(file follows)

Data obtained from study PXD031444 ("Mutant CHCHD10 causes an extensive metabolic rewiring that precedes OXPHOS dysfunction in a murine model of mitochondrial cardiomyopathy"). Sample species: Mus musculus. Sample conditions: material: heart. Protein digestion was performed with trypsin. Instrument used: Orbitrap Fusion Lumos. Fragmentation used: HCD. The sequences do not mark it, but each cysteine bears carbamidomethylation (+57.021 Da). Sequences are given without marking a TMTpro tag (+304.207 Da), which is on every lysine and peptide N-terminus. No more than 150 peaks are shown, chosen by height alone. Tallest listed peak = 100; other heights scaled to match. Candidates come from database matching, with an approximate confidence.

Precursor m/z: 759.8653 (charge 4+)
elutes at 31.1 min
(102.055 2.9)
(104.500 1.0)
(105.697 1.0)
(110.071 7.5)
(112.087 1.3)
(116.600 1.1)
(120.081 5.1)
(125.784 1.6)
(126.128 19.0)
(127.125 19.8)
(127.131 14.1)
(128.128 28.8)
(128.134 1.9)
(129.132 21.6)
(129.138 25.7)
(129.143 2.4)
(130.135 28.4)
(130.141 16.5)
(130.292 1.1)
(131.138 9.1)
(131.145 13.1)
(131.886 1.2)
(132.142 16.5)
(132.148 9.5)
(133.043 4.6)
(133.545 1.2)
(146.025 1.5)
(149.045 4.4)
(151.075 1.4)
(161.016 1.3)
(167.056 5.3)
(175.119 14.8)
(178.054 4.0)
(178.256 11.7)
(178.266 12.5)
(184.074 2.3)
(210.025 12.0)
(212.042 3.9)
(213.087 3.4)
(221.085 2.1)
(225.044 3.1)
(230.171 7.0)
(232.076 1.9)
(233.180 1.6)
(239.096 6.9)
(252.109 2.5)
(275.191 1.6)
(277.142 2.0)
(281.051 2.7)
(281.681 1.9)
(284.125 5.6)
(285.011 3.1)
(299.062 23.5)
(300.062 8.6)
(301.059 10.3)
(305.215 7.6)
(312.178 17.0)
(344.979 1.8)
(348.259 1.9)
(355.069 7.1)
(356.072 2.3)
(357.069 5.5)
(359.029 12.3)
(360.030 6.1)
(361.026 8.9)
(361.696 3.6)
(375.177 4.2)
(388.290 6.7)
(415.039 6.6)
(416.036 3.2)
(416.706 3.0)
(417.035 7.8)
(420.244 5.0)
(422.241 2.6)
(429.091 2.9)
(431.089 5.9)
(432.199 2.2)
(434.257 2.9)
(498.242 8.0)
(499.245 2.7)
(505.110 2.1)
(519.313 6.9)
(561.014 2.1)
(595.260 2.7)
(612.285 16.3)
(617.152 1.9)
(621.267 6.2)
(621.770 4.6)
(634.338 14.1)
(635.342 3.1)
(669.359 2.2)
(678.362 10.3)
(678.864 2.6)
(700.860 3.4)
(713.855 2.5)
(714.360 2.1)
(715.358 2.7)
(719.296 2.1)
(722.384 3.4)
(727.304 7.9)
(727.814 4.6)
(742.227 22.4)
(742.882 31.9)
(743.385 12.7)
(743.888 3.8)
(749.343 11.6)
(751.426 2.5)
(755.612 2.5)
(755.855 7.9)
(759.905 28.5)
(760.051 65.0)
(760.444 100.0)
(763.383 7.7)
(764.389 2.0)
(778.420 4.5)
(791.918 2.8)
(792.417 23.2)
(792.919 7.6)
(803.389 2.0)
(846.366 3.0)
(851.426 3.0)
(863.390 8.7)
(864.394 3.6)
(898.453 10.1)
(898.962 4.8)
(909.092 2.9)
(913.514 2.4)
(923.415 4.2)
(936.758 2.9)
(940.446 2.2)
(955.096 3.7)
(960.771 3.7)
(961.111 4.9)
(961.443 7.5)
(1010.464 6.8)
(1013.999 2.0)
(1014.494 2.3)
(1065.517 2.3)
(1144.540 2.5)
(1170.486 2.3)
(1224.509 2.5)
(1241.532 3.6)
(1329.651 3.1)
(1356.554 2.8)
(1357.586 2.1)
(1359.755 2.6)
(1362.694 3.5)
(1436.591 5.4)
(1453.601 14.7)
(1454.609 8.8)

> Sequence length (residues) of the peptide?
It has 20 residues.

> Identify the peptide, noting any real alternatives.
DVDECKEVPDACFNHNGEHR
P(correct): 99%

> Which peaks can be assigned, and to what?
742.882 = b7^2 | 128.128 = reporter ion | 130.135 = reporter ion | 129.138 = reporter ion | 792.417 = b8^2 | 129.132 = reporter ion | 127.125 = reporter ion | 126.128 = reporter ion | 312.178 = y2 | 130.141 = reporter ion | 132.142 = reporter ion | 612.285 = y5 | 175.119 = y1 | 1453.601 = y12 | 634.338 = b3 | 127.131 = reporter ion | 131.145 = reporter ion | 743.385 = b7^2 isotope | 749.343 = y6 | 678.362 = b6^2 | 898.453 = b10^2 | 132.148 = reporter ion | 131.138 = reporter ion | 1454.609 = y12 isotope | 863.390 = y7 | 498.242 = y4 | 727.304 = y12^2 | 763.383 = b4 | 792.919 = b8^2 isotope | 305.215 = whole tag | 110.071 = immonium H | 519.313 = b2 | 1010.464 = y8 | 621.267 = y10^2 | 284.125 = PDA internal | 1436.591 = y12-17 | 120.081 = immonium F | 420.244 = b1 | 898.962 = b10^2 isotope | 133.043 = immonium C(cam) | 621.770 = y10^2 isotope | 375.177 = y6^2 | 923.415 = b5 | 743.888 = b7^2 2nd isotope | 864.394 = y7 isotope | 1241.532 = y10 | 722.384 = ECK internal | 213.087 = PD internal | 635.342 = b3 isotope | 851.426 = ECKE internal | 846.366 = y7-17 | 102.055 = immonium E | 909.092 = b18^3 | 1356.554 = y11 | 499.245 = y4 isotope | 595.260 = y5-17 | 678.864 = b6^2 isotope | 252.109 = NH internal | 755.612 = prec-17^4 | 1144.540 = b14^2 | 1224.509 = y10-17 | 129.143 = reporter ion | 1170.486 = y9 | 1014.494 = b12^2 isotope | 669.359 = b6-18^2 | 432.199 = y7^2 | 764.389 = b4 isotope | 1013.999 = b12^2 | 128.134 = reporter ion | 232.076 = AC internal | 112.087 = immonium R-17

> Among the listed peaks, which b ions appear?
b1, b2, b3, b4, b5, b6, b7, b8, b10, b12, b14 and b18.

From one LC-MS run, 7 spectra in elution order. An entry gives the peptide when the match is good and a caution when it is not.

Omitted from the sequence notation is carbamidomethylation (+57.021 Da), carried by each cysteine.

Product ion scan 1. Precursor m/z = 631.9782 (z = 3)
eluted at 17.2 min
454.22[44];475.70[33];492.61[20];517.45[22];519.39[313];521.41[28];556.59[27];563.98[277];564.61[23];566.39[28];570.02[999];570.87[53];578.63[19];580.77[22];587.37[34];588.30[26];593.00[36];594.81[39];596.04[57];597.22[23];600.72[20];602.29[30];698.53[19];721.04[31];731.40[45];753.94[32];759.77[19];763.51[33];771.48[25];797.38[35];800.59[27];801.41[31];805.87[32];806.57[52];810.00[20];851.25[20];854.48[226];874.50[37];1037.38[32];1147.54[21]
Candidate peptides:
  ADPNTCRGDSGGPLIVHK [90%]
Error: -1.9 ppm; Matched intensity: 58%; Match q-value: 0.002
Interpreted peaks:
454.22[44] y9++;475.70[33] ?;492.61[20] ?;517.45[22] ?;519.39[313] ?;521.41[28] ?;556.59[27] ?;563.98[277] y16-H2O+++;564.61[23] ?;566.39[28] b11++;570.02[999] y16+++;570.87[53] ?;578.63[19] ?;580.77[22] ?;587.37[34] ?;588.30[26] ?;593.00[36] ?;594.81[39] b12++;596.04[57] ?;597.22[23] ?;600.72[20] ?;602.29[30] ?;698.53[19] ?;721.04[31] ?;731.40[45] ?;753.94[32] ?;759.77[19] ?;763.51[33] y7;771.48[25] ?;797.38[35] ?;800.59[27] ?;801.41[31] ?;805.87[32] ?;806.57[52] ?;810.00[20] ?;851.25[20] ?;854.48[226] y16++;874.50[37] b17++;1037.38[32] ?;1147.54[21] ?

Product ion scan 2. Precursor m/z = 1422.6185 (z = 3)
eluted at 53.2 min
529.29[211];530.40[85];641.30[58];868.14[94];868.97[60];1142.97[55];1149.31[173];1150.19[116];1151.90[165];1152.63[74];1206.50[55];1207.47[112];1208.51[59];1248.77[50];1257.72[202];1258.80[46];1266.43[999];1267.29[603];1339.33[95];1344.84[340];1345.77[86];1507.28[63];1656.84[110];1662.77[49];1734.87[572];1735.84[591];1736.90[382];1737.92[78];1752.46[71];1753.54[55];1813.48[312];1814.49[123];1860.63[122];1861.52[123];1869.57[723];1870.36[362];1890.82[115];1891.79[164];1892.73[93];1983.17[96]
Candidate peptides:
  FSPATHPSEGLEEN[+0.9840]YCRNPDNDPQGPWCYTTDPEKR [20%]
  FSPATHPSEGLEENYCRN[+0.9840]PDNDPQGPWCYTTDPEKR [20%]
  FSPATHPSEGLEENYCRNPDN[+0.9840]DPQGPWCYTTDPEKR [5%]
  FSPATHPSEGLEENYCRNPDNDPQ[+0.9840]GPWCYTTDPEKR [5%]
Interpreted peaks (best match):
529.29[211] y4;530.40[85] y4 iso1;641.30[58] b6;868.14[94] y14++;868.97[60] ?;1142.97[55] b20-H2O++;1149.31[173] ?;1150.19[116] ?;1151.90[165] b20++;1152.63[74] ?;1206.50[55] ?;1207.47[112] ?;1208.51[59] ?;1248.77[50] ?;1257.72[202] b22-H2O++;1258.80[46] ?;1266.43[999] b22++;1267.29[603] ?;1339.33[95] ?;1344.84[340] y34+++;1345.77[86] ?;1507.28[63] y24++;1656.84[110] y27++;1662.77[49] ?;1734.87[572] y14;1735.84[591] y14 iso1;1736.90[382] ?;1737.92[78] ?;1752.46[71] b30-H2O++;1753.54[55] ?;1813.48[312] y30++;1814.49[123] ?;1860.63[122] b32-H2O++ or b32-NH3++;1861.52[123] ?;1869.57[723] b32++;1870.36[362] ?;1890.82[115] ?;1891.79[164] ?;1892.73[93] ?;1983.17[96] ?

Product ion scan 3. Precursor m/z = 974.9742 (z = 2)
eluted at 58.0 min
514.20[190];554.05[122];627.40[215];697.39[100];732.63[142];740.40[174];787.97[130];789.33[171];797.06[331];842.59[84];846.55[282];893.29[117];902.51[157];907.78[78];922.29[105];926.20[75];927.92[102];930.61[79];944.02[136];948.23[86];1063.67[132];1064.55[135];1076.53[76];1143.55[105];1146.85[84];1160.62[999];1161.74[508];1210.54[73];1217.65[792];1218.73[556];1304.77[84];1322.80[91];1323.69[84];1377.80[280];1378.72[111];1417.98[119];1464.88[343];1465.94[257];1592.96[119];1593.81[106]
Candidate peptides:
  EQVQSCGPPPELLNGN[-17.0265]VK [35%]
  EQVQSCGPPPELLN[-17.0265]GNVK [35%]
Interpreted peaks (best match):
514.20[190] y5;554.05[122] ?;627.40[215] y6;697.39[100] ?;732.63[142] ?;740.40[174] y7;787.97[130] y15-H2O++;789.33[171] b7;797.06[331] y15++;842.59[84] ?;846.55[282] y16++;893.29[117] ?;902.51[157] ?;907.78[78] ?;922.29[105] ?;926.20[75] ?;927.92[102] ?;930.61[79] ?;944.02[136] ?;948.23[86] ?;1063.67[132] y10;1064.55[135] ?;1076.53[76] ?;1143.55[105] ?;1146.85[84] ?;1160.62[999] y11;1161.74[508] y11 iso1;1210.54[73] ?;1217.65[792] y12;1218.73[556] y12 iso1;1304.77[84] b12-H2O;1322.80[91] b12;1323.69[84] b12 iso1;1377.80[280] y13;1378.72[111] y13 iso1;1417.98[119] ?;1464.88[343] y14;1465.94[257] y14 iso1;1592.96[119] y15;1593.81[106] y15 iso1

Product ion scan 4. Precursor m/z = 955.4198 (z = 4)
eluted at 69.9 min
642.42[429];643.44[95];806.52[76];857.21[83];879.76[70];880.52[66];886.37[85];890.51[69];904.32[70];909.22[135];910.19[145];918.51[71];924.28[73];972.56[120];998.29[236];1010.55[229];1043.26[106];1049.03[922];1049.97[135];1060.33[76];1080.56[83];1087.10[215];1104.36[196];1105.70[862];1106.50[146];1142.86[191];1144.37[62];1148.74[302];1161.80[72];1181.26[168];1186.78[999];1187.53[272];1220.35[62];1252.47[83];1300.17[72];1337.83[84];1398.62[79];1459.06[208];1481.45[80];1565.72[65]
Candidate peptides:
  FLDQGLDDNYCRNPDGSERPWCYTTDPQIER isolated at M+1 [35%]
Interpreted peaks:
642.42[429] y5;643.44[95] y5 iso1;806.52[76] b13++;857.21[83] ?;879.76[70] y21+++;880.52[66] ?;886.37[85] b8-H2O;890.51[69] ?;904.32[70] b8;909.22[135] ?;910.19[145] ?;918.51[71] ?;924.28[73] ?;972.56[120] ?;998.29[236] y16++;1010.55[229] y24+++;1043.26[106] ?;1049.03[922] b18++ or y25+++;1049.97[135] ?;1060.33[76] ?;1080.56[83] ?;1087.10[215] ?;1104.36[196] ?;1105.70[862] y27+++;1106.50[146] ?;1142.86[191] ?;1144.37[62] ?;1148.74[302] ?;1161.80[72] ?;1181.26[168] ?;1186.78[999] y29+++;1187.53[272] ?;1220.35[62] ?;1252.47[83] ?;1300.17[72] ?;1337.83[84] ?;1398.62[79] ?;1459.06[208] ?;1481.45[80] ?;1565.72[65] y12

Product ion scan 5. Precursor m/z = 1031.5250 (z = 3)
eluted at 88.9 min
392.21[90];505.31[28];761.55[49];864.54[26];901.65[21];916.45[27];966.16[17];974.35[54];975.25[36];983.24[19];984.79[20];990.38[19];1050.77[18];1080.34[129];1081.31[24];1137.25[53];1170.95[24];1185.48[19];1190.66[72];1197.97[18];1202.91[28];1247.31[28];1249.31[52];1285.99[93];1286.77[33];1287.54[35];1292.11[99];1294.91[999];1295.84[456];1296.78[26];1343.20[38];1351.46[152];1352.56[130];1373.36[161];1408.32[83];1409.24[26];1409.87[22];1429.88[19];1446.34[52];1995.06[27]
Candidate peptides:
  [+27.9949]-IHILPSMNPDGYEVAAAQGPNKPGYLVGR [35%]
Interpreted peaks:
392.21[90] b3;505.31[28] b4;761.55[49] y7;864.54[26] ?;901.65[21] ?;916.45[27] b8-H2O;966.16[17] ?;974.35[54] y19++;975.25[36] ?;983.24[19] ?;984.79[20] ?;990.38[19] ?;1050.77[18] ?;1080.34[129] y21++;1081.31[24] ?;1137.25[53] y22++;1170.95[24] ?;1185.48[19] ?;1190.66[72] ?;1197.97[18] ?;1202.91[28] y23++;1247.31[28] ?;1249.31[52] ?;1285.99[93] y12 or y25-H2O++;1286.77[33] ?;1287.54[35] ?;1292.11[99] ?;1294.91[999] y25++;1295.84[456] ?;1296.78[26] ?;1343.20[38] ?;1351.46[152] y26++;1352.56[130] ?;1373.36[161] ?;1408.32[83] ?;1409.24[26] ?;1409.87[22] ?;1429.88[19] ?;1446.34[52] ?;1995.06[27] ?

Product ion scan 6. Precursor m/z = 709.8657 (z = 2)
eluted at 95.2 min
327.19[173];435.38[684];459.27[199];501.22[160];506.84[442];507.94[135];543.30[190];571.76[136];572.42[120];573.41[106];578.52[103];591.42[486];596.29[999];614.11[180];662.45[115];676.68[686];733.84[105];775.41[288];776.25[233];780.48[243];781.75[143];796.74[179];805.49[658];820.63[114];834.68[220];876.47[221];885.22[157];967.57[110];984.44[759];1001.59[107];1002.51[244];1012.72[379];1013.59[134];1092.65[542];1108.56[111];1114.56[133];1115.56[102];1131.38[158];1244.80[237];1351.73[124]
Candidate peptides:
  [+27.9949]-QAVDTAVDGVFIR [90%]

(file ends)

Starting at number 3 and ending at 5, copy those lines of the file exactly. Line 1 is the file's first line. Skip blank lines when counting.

elutes at 31.1 min
(102.055 2.9)
(104.500 1.0)